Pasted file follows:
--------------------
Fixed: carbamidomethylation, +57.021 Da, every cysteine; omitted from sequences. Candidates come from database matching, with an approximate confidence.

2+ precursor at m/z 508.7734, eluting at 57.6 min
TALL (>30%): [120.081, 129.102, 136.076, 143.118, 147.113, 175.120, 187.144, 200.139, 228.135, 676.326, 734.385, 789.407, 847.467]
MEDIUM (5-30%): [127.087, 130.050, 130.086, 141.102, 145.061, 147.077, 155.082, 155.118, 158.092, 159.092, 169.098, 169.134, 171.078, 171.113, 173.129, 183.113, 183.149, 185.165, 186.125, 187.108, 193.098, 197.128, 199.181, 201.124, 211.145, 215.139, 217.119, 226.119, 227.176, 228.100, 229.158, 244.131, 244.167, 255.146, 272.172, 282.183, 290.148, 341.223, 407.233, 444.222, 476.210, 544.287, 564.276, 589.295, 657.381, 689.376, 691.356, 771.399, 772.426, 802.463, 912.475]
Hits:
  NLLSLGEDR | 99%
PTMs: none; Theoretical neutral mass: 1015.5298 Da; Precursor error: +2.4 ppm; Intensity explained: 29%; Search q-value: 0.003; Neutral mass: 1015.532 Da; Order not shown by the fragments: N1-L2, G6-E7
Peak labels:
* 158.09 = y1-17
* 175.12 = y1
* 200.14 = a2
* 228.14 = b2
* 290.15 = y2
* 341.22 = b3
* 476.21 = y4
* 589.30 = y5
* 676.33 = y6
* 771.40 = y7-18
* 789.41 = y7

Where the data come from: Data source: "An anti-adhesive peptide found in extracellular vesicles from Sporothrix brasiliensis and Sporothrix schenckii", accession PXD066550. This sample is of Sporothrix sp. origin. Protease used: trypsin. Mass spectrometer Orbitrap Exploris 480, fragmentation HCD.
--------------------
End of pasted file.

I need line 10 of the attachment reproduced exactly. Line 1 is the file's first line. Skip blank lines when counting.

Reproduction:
* 175.12 = y1